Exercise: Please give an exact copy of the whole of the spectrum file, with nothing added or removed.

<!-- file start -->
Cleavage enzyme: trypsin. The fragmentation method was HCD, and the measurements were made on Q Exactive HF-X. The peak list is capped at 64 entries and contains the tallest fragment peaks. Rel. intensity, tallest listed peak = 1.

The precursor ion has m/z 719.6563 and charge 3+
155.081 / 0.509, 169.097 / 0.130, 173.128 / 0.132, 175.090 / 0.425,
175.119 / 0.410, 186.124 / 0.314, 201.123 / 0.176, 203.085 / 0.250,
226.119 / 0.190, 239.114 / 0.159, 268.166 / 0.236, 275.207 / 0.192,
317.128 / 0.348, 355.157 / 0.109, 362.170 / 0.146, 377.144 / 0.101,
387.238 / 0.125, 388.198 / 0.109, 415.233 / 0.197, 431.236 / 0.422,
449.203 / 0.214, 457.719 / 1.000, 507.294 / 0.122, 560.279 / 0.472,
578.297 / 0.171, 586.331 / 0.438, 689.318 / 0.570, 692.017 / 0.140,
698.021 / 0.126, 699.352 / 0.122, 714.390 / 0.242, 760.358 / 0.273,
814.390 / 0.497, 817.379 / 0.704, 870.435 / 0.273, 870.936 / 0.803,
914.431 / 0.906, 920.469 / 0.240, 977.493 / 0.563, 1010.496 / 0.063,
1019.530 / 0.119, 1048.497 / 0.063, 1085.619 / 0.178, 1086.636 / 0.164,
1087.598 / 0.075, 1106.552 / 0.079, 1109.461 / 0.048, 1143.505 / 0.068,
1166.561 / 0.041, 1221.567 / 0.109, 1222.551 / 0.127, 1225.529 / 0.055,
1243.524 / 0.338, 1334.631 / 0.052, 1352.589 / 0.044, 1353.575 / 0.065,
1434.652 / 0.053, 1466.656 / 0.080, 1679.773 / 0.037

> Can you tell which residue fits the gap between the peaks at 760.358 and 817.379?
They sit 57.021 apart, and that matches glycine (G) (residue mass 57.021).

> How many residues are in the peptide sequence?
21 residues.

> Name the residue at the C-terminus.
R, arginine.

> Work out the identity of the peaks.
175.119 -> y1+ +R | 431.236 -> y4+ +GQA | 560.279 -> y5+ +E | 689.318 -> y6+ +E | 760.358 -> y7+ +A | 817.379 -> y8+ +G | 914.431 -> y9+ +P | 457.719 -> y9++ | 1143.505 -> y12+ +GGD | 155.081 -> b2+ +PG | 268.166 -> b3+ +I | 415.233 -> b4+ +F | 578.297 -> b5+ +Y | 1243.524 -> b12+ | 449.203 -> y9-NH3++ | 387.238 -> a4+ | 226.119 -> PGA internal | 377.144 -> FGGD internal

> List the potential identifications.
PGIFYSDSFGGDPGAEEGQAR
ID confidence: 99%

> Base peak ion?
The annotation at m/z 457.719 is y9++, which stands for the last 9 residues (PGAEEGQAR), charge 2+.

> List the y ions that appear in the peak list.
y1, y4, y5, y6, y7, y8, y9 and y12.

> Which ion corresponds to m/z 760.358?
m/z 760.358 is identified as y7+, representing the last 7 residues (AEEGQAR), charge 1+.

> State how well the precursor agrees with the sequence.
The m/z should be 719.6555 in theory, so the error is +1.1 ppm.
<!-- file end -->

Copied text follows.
Cleavage enzyme: trypsin. The fragmentation method was HCD, and the measurements were made on Q Exactive HF-X. The peak list is capped at 64 entries and contains the tallest fragment peaks. Rel. intensity, tallest listed peak = 1.

The precursor ion has m/z 719.6563 and charge 3+
155.081 / 0.509, 169.097 / 0.130, 173.128 / 0.132, 175.090 / 0.425,
175.119 / 0.410, 186.124 / 0.314, 201.123 / 0.176, 203.085 / 0.250,
226.119 / 0.190, 239.114 / 0.159, 268.166 / 0.236, 275.207 / 0.192,
317.128 / 0.348, 355.157 / 0.109, 362.170 / 0.146, 377.144 / 0.101,
387.238 / 0.125, 388.198 / 0.109, 415.233 / 0.197, 431.236 / 0.422,
449.203 / 0.214, 457.719 / 1.000, 507.294 / 0.122, 560.279 / 0.472,
578.297 / 0.171, 586.331 / 0.438, 689.318 / 0.570, 692.017 / 0.140,
698.021 / 0.126, 699.352 / 0.122, 714.390 / 0.242, 760.358 / 0.273,
814.390 / 0.497, 817.379 / 0.704, 870.435 / 0.273, 870.936 / 0.803,
914.431 / 0.906, 920.469 / 0.240, 977.493 / 0.563, 1010.496 / 0.063,
1019.530 / 0.119, 1048.497 / 0.063, 1085.619 / 0.178, 1086.636 / 0.164,
1087.598 / 0.075, 1106.552 / 0.079, 1109.461 / 0.048, 1143.505 / 0.068,
1166.561 / 0.041, 1221.567 / 0.109, 1222.551 / 0.127, 1225.529 / 0.055,
1243.524 / 0.338, 1334.631 / 0.052, 1352.589 / 0.044, 1353.575 / 0.065,
1434.652 / 0.053, 1466.656 / 0.080, 1679.773 / 0.037

> Can you tell which residue fits the gap between the peaks at 760.358 and 817.379?
They sit 57.021 apart, and that matches glycine (G) (residue mass 57.021).

> How many residues are in the peptide sequence?
21 residues.

> Name the residue at the C-terminus.
R, arginine.

> Work out the identity of the peaks.
175.119 -> y1+ +R | 431.236 -> y4+ +GQA | 560.279 -> y5+ +E | 689.318 -> y6+ +E | 760.358 -> y7+ +A | 817.379 -> y8+ +G | 914.431 -> y9+ +P | 457.719 -> y9++ | 1143.505 -> y12+ +GGD | 155.081 -> b2+ +PG | 268.166 -> b3+ +I | 415.233 -> b4+ +F | 578.297 -> b5+ +Y | 1243.524 -> b12+ | 449.203 -> y9-NH3++ | 387.238 -> a4+ | 226.119 -> PGA internal | 377.144 -> FGGD internal

> List the potential identifications.
PGIFYSDSFGGDPGAEEGQAR
ID confidence: 99%

> Base peak ion?
The annotation at m/z 457.719 is y9++, which stands for the last 9 residues (PGAEEGQAR), charge 2+.

> List the y ions that appear in the peak list.
y1, y4, y5, y6, y7, y8, y9 and y12.

> Which ion corresponds to m/z 760.358?
m/z 760.358 is identified as y7+, representing the last 7 residues (AEEGQAR), charge 1+.

> State how well the precursor agrees with the sequence.
The m/z should be 719.6555 in theory, so the error is +1.1 ppm.